At least nine people have become new billionaires since the beginning of the COVID-19 pandemic, thanks to the excessive profits pharmaceutical corporations with monopolies on COVID-19 vaccines are making, the People’s Vaccine Alliance revealed on May 20 ahead of a G20 leaders Global Health Summit.
|Nine new billionaires were made through COVID-19 vaccine inequity |
The nine new billionaires have a combined net wealth of $19.3 billion, enough to fully vaccinate all people in low-income countries 1.3 times. Meanwhile, these countries have received only 0.2 per cent of the global supply of vaccines, because of the massive shortfall in available doses, despite being home to 10 per cent of the world’s population.
In addition, eight people who were already billionaires – who have extensive portfolios in the COVID-19 vaccine pharma corporations – have seen their combined wealth increase by $32.2 billion, enough to fully vaccinate everyone in India.
Campaigners from the People’s Vaccine Alliance – whose members include Global Justice Now, Oxfam, and UNAIDS – have analysed the Forbes Rich List data to highlight the massive wealth being generated for a handful of people from vaccines which were largely public funded.
Anna Marriott, Oxfam’s Health Policy Manager said: “What a testament to our collective failure to control this cruel disease that we quickly create new vaccine billionaires but totally fail to vaccinate the billions who desperately need to feel safe."
“These billionaires are the human face of the huge profits many pharmaceutical corporations are making from the monopoly they hold on these vaccines. These vaccines were funded by public money and should be first and foremost a global public good, not a private profit opportunity. We need to urgently end these monopolies so that we can scale up vaccine production, drive down prices, and vaccinate the world.”
Vaccine billionaires are being created as stocks in pharmaceutical firms rise rapidly in expectation of huge profits from the COVID-19 vaccines over which these firms have monopoly control. The alliance warned that these monopolies allow pharmaceutical corporations total control over the supply and price of vaccines, pushing up their profits while making it harder for poor countries, in particular, to secure the stocks they need.
Earlier this month, the US backed proposals by South Africa and India at the World Trade Organisation to temporarily break up these monopolies and lift the patents on COVID-19 vaccines. This move has the support of over 100 developing countries, and in recent days countries like Spain have also declared their support, as has the Pope and over 100 world leaders and Nobel laureates.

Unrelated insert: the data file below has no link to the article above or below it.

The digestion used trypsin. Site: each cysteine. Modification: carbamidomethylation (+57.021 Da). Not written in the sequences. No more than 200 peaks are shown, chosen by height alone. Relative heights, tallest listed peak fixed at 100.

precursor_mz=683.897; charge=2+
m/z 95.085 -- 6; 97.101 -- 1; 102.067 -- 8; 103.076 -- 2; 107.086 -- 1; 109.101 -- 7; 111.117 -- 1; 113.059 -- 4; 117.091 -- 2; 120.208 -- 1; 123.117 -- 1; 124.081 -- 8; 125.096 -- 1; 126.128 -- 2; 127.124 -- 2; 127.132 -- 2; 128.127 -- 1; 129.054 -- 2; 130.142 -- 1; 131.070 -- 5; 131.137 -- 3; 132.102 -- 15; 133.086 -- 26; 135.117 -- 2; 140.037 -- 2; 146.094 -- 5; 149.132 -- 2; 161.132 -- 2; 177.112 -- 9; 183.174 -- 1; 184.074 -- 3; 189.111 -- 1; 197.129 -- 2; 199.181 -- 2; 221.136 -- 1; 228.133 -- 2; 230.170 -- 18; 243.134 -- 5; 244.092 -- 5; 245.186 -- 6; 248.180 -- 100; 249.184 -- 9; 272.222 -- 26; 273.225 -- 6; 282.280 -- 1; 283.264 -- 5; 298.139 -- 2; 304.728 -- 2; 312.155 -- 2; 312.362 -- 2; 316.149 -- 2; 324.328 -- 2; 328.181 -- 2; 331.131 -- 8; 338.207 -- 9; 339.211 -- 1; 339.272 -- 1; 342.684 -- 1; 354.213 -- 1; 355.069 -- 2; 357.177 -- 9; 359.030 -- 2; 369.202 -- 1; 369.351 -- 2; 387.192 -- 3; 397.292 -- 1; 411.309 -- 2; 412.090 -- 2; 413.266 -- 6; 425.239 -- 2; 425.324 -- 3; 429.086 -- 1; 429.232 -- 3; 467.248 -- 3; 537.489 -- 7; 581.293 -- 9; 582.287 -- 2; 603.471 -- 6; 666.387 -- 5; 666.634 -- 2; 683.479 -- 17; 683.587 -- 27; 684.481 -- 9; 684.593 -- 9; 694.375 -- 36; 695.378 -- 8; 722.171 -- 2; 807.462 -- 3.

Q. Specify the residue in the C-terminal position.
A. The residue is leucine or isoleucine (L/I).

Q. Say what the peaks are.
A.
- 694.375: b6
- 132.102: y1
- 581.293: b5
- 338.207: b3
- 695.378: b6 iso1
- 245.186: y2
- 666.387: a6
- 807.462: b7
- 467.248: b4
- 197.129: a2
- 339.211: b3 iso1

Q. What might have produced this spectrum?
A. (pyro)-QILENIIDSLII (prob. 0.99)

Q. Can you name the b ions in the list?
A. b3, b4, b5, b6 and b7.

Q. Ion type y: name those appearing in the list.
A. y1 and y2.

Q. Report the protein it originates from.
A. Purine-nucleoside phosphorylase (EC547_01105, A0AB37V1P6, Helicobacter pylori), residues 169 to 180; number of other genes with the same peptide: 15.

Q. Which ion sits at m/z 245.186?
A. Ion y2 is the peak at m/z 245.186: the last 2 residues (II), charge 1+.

Despite this, other rich nations, including the UK and Germany, are still blocking the proposal, putting the interest of pharmaceutical companies over what’s best for the world. Italy, who are hosting the G20 Global Health Summit tomorrow, are continuing to sit on the fence on the issue, as are Canada and France.
Heidi Chow, senior Policy and Campaigns manager at Global Justice Now, said: “As thousands of people die each day in India, it is utterly repugnant that the UK, Germany, and others want to put the interests of the billionaire owners of Big Pharma ahead of the desperate needs of millions."
“The highly effective vaccines we have are thanks to massive amounts of taxpayer money so it can’t be fair that private individuals are cashing in while hundreds of millions face second and third waves completely unprotected. It is a sad indictment of the loyalties of some current governments that a handful of people working for pharmaceutical companies have been allowed to become billionaires off the back of publicly-funded efforts to end the pandemic.”
Topping the list of new billionaires who have cashed in on the success of COVID-19 vaccines are the CEOs of Moderna and BioNTech, each with a wealth over $4 billion or more. The list also includes two of Moderna’s founding investors and the company’s chair as well as the CEO of a company with a deal to manufacture and package the Moderna vaccine.
This is despite the fact the vast majority of funding for the Moderna vaccine was paid for by taxpayers. The final three new vaccine billionaires are all co-founders of the Chinese vaccine company CanSino Biologics.
Winnie Byanyima, executive director of UNAIDS, said: “While the companies making massive profits from COVID-19 vaccines are refusing to share their science and technology with others in order to increase the global vaccine supply, the world continues to face the very real risk of mutations that could render the vaccines we have ineffective and put everyone at risk all over again."